« Home | How to kick back, relax and have fun entertaining » | Which are 'the no-fry' fries? » | The Secret Life of a Food Critic » | Nigella walks you through Chocolate Banana Cake » | Real Ragu » | Quick cooking - Which magazines offer the best so... » | Popped vs. Unpopped...Popcorn. » | Rolland speaks out against Mondovino » | Mincing and Creaming Garlic » | Dumpster Diving to see what the wealthy drink... » 

Friday, October 14, 2005 

Is Kobe Beef Worth the Price?

Truly, madly moonstruck

  • Chefs and diners are paying a fortune for Kobe beef, the marvelously marbled Japanese-style delicacy. But is it worth the price?

  • By Russ Parsons, Times Staff Writer

    The first thing you notice about wagyu is the marbling, the thin veins of fat running through the muscle. There is so much marbling in a good cut that it makes even Prime meat look lean. In this case, appearances are not deceiving; while Prime beef carcasses average about 8% fat, some wagyu goes 20% and even more.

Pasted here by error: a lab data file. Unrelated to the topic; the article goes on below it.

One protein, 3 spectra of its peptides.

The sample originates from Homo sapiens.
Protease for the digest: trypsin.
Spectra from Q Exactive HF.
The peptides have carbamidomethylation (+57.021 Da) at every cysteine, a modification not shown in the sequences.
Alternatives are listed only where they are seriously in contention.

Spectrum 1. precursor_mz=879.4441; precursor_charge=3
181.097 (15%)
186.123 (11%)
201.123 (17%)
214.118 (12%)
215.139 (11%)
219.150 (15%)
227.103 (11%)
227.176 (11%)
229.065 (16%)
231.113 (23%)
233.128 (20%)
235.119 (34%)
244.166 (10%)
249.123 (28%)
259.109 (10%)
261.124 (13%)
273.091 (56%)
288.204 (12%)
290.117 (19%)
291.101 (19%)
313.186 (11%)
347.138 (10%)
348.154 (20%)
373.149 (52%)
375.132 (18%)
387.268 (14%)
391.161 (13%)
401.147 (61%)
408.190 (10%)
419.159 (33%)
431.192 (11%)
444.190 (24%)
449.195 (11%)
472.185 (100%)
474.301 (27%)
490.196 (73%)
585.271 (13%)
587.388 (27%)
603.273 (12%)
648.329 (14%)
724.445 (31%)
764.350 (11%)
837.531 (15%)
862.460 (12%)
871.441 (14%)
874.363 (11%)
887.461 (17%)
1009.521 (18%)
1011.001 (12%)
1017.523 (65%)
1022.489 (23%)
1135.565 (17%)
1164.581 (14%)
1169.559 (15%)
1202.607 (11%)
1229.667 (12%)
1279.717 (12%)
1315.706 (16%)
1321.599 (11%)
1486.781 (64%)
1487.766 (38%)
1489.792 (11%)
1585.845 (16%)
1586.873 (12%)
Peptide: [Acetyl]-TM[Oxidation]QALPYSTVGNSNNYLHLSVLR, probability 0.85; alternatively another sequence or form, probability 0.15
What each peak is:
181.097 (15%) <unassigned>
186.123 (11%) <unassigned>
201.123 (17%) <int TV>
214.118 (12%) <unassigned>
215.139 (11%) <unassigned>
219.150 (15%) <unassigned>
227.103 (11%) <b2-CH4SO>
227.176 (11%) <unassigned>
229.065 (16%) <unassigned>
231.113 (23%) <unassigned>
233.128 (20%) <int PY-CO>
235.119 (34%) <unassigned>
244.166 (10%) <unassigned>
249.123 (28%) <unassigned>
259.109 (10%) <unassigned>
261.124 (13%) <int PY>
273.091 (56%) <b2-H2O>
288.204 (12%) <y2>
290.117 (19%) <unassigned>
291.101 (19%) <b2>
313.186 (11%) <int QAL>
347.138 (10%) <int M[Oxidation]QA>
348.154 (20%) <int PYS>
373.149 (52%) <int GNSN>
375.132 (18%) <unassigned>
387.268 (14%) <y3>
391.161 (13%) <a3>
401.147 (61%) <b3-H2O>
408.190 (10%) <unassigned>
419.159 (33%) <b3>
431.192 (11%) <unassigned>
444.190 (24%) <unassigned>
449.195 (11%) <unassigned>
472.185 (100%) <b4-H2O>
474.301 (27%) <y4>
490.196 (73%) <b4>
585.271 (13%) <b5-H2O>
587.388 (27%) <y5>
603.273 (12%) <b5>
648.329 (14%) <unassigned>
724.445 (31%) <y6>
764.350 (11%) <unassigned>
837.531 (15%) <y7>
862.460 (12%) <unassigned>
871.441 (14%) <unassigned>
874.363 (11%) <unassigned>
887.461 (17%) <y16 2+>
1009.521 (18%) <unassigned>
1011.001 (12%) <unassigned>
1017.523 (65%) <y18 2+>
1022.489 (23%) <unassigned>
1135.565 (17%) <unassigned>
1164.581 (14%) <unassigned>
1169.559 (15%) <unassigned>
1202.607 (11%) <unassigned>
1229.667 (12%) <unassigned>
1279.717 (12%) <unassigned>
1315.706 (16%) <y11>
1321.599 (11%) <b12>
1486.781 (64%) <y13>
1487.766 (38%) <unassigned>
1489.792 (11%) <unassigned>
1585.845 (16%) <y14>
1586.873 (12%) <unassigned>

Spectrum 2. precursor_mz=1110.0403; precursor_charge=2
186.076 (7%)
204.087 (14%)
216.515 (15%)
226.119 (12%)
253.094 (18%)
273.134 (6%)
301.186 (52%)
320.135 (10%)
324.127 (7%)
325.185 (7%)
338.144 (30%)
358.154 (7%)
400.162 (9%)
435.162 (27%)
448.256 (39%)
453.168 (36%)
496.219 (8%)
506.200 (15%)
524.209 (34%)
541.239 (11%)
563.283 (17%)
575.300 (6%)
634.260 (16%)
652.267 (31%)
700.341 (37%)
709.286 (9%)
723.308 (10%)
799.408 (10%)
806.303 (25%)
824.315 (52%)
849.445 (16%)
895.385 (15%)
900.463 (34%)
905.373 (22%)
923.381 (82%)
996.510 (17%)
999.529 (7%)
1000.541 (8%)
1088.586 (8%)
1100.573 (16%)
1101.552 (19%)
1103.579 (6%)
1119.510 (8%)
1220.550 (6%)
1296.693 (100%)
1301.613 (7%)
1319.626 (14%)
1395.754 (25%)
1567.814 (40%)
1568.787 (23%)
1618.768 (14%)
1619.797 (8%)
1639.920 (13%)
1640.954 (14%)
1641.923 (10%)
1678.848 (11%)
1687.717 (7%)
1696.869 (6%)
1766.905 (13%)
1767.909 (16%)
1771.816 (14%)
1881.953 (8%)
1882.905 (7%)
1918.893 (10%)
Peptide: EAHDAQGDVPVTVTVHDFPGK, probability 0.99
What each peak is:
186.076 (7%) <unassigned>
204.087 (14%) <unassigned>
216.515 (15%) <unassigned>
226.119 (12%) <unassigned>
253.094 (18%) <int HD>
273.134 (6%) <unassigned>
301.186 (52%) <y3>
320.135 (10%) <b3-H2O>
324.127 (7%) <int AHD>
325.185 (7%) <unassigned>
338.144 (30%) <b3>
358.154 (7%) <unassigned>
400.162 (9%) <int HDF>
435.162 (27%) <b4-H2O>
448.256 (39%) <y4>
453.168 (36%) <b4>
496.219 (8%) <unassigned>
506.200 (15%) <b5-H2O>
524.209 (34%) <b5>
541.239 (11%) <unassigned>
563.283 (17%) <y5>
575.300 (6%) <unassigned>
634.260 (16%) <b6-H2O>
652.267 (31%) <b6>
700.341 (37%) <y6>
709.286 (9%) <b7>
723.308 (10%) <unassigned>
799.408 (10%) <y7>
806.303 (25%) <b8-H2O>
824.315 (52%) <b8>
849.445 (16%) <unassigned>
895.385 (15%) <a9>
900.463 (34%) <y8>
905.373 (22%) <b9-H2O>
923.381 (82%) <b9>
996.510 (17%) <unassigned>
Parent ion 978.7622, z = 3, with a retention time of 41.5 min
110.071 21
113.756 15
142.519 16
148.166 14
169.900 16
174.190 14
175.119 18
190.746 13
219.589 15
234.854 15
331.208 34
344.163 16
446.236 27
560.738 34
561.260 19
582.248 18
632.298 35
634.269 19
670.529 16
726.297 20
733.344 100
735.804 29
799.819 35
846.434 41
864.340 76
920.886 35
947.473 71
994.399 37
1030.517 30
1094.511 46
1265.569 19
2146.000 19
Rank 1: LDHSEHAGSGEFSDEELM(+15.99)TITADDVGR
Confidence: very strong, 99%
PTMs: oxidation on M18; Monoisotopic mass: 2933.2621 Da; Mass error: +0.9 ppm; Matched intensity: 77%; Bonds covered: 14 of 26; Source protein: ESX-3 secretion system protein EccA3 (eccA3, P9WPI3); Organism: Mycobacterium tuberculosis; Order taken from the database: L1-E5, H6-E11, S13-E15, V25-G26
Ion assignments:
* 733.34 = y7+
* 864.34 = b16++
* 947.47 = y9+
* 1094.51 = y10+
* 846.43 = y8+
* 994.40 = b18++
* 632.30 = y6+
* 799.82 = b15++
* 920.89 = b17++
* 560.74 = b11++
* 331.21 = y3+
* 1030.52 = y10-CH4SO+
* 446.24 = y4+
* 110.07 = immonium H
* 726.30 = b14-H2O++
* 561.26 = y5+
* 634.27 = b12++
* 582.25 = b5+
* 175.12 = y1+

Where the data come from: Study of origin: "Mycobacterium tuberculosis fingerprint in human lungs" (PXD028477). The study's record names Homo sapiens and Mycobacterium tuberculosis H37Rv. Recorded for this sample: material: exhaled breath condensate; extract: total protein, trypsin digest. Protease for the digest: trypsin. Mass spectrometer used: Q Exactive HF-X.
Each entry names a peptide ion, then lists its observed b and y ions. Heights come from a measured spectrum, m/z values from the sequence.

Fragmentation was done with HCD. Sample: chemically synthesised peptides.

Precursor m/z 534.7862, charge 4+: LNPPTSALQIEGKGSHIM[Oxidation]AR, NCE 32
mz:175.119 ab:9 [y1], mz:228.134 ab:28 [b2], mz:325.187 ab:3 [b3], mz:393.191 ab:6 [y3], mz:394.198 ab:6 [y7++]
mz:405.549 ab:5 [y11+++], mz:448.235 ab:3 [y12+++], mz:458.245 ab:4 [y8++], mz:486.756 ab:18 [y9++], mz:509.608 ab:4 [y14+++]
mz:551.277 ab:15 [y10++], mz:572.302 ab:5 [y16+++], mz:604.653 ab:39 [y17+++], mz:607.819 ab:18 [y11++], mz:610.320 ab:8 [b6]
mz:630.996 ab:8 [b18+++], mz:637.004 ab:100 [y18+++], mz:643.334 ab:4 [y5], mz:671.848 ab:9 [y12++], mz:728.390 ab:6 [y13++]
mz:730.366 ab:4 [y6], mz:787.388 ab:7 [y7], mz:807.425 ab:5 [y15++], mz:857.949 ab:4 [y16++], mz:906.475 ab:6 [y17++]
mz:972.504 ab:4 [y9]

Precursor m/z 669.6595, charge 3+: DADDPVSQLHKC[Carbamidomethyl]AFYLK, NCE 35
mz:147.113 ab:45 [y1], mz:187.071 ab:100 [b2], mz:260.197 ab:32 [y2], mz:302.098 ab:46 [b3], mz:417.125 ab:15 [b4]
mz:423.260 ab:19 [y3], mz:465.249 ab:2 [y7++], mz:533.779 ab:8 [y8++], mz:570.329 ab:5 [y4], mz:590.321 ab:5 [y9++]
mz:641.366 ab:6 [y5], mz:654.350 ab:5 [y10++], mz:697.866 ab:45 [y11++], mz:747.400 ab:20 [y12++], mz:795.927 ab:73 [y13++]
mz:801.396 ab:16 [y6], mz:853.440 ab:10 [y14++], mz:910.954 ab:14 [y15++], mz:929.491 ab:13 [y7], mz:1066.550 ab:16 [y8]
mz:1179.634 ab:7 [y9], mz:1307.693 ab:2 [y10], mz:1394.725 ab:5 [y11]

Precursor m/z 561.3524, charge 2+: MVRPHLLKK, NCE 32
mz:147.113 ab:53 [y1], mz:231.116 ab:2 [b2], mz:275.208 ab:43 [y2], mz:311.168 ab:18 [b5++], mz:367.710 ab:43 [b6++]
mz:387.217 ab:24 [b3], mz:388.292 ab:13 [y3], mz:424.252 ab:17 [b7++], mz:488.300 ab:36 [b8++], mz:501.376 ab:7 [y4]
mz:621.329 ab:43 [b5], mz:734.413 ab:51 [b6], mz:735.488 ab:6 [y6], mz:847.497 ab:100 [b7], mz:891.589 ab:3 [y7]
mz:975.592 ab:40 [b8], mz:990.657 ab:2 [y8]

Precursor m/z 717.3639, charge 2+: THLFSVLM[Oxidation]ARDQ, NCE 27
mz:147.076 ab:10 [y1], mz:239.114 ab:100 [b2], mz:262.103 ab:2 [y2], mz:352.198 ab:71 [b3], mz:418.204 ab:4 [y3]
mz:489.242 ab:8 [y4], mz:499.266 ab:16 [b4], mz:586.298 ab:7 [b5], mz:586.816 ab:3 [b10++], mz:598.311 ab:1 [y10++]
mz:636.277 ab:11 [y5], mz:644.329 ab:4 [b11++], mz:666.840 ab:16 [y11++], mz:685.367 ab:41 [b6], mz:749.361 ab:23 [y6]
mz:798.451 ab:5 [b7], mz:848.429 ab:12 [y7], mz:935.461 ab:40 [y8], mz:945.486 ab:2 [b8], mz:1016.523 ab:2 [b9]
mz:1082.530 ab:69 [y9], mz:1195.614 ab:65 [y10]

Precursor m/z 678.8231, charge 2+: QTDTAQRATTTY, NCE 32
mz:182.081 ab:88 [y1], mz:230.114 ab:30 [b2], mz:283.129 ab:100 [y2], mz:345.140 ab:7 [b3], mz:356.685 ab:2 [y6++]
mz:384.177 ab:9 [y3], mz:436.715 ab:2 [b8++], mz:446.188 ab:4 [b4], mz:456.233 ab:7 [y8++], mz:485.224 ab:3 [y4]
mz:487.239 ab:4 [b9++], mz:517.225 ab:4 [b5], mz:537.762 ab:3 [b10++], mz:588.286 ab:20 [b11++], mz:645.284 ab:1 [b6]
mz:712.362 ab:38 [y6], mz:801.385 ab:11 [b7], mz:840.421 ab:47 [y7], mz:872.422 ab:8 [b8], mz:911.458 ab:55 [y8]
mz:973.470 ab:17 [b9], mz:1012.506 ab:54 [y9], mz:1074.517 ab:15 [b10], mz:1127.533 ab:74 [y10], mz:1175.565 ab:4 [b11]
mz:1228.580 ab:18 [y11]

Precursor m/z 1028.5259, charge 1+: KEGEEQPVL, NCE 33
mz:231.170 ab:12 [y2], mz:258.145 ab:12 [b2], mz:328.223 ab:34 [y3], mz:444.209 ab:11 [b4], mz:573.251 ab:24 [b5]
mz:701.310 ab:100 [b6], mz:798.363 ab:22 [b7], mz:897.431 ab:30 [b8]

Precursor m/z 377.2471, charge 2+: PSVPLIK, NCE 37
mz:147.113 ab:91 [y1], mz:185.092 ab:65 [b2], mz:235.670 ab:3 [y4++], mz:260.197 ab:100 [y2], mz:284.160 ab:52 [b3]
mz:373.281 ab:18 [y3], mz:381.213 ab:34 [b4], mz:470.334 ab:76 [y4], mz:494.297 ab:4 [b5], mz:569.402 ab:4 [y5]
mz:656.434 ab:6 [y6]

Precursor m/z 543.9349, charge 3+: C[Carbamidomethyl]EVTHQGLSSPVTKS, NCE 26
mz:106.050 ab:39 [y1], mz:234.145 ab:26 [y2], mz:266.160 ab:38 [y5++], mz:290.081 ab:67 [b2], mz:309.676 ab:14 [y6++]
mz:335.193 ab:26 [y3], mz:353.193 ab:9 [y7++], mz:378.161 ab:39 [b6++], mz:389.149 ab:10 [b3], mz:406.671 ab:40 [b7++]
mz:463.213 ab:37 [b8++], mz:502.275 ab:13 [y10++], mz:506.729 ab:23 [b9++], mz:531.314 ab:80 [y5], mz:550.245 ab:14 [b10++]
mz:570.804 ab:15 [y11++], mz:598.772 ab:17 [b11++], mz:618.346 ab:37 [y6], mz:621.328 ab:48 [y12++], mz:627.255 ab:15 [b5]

The fat has a different consistency too. It is higher than other beef in mono-unsaturated fatty acids, so it is softer at room temperature and it has a "clean" taste — it doesn't coat your mouth the way most beef fat does.

    That chuck steak from Mitsuwa, normally a tough cut that should be braised, was so well-marbled that it grilled up with the slightly chewy texture and deep flavor of a good New York strip.

    But it's not just the fat: Even a lean tri-tip from Vicente Market had a buttery texture and an amazing depth of flavor — good wagyu tastes like the concentrated essence of beef.

    Obviously this meat is not intended to be an everyday thing, but as a very occasional splurge for real beef lovers, it is definitely worth the high price. It is as different from run of the mill beef as a great Burgundy is from Two-Buck Chuck. And because the flavor is so rich, a little bit of it goes a long way.
    Sign me up!

    Hi thanks for postinng this

    Post a Comment